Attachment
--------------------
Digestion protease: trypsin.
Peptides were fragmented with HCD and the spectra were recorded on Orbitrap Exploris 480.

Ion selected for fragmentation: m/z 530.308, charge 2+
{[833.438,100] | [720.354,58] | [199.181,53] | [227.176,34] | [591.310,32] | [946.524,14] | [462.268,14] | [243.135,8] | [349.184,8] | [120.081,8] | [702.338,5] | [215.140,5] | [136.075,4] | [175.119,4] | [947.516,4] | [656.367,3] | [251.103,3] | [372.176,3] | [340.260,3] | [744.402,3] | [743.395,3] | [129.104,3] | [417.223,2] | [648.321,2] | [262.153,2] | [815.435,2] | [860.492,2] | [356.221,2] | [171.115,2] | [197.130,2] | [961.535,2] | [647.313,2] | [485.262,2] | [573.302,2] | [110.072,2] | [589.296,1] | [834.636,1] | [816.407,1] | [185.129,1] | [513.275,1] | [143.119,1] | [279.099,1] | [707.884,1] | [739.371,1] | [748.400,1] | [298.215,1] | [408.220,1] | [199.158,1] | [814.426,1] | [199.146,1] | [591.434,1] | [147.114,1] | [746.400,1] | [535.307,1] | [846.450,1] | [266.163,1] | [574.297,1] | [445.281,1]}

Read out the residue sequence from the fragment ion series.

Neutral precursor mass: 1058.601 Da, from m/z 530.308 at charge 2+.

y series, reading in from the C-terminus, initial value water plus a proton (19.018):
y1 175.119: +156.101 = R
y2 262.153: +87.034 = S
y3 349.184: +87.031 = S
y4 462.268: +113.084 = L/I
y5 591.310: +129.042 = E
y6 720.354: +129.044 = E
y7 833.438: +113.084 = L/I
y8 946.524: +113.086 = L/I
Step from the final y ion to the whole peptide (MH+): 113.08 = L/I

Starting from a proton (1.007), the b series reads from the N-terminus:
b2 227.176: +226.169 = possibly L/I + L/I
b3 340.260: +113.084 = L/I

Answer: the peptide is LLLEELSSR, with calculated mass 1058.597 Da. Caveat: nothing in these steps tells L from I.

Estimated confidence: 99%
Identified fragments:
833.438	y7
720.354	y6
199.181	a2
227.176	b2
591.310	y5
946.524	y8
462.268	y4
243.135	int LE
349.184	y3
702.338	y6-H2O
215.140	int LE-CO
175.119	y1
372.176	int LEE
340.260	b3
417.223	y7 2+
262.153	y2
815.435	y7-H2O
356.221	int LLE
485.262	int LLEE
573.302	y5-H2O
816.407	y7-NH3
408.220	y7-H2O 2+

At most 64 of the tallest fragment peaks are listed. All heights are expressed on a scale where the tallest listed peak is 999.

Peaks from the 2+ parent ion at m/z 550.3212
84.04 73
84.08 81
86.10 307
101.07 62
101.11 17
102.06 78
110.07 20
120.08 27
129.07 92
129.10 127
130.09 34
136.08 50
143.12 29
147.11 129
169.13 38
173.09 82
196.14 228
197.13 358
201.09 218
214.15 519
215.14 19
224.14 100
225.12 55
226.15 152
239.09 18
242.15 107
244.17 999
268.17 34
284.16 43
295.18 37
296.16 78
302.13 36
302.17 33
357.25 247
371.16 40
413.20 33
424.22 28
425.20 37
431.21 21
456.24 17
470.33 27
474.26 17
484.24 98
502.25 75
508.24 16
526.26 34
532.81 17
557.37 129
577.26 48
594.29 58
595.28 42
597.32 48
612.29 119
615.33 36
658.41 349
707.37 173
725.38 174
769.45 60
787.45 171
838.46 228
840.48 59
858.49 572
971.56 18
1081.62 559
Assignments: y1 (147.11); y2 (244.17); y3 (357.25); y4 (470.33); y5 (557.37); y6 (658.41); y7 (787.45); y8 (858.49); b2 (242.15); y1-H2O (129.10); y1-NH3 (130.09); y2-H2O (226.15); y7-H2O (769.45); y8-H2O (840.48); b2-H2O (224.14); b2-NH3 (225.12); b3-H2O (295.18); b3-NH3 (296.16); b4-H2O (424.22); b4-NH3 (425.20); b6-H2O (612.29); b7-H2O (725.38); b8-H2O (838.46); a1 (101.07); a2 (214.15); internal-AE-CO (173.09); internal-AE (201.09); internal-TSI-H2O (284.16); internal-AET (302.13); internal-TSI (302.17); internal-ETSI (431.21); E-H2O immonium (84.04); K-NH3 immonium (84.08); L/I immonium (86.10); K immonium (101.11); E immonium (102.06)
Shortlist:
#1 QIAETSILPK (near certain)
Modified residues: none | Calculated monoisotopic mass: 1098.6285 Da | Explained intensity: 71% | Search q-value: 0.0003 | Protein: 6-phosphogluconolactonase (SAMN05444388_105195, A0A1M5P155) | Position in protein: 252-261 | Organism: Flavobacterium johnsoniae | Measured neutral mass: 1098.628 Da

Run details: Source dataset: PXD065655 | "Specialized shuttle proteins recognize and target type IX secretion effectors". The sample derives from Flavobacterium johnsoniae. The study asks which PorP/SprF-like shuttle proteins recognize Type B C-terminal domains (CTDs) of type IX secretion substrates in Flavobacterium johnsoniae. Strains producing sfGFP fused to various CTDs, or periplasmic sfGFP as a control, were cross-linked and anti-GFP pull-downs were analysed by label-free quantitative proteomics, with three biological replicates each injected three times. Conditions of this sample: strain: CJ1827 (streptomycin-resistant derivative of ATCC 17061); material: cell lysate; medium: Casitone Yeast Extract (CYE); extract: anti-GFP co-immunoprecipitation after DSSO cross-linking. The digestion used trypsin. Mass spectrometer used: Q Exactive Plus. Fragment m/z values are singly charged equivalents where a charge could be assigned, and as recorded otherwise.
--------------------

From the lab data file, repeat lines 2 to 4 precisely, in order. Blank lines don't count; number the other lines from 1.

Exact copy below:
Peptides were fragmented with HCD and the spectra were recorded on Orbitrap Exploris 480.

Ion selected for fragmentation: m/z 530.308, charge 2+
{[833.438,100] | [720.354,58] | [199.181,53] | [227.176,34] | [591.310,32] | [946.524,14] | [462.268,14] | [243.135,8] | [349.184,8] | [120.081,8] | [702.338,5] | [215.140,5] | [136.075,4] | [175.119,4] | [947.516,4] | [656.367,3] | [251.103,3] | [372.176,3] | [340.260,3] | [744.402,3] | [743.395,3] | [129.104,3] | [417.223,2] | [648.321,2] | [262.153,2] | [815.435,2] | [860.492,2] | [356.221,2] | [171.115,2] | [197.130,2] | [961.535,2] | [647.313,2] | [485.262,2] | [573.302,2] | [110.072,2] | [589.296,1] | [834.636,1] | [816.407,1] | [185.129,1] | [513.275,1] | [143.119,1] | [279.099,1] | [707.884,1] | [739.371,1] | [748.400,1] | [298.215,1] | [408.220,1] | [199.158,1] | [814.426,1] | [199.146,1] | [591.434,1] | [147.114,1] | [746.400,1] | [535.307,1] | [846.450,1] | [266.163,1] | [574.297,1] | [445.281,1]}